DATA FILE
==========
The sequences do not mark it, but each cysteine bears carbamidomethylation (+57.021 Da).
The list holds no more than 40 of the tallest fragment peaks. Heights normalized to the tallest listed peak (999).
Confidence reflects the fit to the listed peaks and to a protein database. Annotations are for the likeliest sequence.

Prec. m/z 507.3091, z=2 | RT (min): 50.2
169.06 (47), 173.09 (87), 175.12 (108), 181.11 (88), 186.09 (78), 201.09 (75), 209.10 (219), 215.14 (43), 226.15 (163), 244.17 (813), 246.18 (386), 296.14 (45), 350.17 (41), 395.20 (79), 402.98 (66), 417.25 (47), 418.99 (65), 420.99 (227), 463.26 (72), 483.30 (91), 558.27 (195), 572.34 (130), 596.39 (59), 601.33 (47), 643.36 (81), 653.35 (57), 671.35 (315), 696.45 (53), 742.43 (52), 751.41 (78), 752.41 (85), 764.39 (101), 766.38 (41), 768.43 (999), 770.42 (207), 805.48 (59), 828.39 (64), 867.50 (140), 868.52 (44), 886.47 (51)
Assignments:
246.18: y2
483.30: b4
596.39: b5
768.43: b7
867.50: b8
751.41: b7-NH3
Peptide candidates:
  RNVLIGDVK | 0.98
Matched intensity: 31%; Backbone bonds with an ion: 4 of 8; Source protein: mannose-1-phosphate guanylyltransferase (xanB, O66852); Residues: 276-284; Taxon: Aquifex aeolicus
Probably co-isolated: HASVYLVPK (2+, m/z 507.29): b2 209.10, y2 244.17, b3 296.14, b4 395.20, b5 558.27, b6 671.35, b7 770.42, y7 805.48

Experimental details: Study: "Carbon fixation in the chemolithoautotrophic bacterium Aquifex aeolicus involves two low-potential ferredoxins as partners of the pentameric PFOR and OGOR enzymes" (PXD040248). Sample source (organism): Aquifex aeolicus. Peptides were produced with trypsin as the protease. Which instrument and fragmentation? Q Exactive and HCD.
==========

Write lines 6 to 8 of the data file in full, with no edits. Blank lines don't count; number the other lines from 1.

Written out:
Assignments:
246.18: y2
483.30: b4